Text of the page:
About Me

My name is Sean Costello. I have been developing audio DSP for the past 15 years, with 14 of those years in a professional context. My early work was in an academic context, using Csound as my programming environment.

I joined a small startup company in 1999 (Staccato Systems) that was developing physical models for video games, and spent way too much time working on car engine sounds. In 2001, Staccato Systems was purchased by Analog Devices, where I spent the next 6 years working on audio algorithms and development tools for the SHARC and Blackfin DSPs.

From 2007 through 2009, I have been working as a consultant, creating a wide variety of (mostly) interesting audio algorithms for a variety of clients. Since 2010, I have released a number of audio plugins (VST/AU/RTAS/AAX) through my own company, Valhalla DSP.

My goal with this blog is to talk about some of the audio DSP subjects that I am obsessed with, in a manner that bridges the technical with the musical and philosophical.

9 thoughts on “About Me

  1. OK, so this may seem a little odd, and has nothing to do with audio in any way, but I have a question about your sig over at Gearslutz.com. That quote “College boy thinks he’s too good for the sing-along beard, huh?” is from a comic I’d seen online years ago that has since disappeared. Do you know who wrote it? Is it available anywhere?

    I apologize for spamming your about page, but I couldn’t find another way to contact you.

    Anyway, tia.

    • Hi Scott:

      The quote is from “The Magic Whistle” by Sam Henderson. You can find a link to his stuff here. I have several issues of his comic, and a book that compiles a bunch of his stuff, but I couldn’t find the original strip just now. My guess is that you can write him and ask where to find it.

      And yeah, I searched the web for any reference to this particular comic, and the only place I found any info was your website. Around 10 years ago, these comics were the hit of lunchtime at Staccato Systems, where I was working. Michael Kupperman was also mighty popular with the same crowd – better drawings, similar sense of humor. The Stranger (a Seattle free weekly newspaper) used to run strips by Henderson, Kupperman, Tony Millionaire, and some guy called Smell of Steve, Inc. All worth checking out.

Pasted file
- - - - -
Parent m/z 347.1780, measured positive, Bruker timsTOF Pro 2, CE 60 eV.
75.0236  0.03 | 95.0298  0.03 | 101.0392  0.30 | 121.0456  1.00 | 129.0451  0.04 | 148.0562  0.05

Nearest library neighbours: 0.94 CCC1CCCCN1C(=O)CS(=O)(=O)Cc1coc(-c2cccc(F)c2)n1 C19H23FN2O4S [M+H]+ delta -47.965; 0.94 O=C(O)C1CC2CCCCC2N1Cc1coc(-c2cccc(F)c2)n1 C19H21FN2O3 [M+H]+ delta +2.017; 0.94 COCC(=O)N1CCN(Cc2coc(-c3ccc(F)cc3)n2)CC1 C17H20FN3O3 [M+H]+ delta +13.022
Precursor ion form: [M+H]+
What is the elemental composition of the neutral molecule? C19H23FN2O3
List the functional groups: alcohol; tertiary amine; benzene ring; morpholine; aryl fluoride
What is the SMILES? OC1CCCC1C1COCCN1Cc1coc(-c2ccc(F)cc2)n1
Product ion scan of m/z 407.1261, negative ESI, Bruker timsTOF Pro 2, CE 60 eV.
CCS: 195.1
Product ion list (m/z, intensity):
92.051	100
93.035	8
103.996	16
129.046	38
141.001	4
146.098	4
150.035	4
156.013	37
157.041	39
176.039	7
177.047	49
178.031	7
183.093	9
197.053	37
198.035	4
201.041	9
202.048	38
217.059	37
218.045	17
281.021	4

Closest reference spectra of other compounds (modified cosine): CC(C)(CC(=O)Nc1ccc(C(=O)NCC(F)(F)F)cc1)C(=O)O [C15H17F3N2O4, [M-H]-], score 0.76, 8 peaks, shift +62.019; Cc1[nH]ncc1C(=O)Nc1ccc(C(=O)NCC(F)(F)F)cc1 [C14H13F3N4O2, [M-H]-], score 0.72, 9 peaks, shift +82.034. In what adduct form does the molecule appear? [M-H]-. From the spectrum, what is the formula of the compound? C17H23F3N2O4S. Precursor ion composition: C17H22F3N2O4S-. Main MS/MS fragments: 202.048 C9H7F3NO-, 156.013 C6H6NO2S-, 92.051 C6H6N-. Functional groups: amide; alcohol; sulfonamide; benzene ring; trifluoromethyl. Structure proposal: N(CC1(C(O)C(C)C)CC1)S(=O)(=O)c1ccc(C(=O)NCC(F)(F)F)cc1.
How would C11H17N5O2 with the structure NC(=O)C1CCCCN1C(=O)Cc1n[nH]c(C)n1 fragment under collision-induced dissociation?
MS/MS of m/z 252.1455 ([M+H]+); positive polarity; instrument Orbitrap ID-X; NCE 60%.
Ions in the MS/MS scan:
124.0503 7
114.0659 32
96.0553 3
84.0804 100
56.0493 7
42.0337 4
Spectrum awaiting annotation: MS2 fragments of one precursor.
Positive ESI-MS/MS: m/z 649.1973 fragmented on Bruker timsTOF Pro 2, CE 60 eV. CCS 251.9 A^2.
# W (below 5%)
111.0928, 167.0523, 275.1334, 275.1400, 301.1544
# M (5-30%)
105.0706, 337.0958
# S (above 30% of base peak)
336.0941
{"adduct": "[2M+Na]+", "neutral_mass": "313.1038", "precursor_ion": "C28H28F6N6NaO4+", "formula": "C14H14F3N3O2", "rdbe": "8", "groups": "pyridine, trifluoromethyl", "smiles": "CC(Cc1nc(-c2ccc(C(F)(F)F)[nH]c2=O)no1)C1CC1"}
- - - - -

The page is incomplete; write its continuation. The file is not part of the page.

2. Awesome! Every six months or so I would search for that; I can’t believe that you, me, and K. Thor Jensen are the only ones quoting this. The rest of his Magic Whistle comics look like they definitely belong in the “how the hell am I just now learning of this” file.

    Many thanks. I owe you one internet.

  3. hi Sean, big Valhallashimmer fan here. Wish list: I wish it had a control change function that would *reset* the reverb in full flight. With this I could build a damper pedal like on the piano that wouldn’t be pressed down all the time (as it is now) but that could be lifted and pressed down again for a new chord. I’d love to have that

  4. Are your c++ audio modules going to be made available in some form? I’d LOVE to get high quality reverb algorithms into my PD patches! (without piping audio into an external application that is)

  5. Sean – I have loved you and your inane computer chatter – bleep blorp – since college. I once read that Valhalla, in old Norse, meant “home of the world’s best haggis”. How has that affected the obvious tension in your work between you being Irish but trying to co-opt Scandinavian counter-culture?

    • First of all, Bik, Haggis is a Scottish food. Drisheen would be a more properly Irish dish.

      Secondly, a cursory study of Irish history, and the habits of the Vikings that visited Ireland, makes it highly likely that there is more than a little Norseman in me.

      I’ve got the reverb beard nowadays, which I like to think makes me look like a Viking, but ends up looking way too much like Kris Kringle in “Santa Claus is Coming To Town.” Or a straight bear.

  6. Sean, I´ve just purchased your Valhalla card for Tip Top DSP, and I can say that your effects are stunning, really capturing the essence of the imperfection and warmth of the old digital reverb algorhythms, congratulations!! They stay right beside my Binson Echorec II to créate spiralling walls of suspenden sound!! Greetings from CHile!! Ottavio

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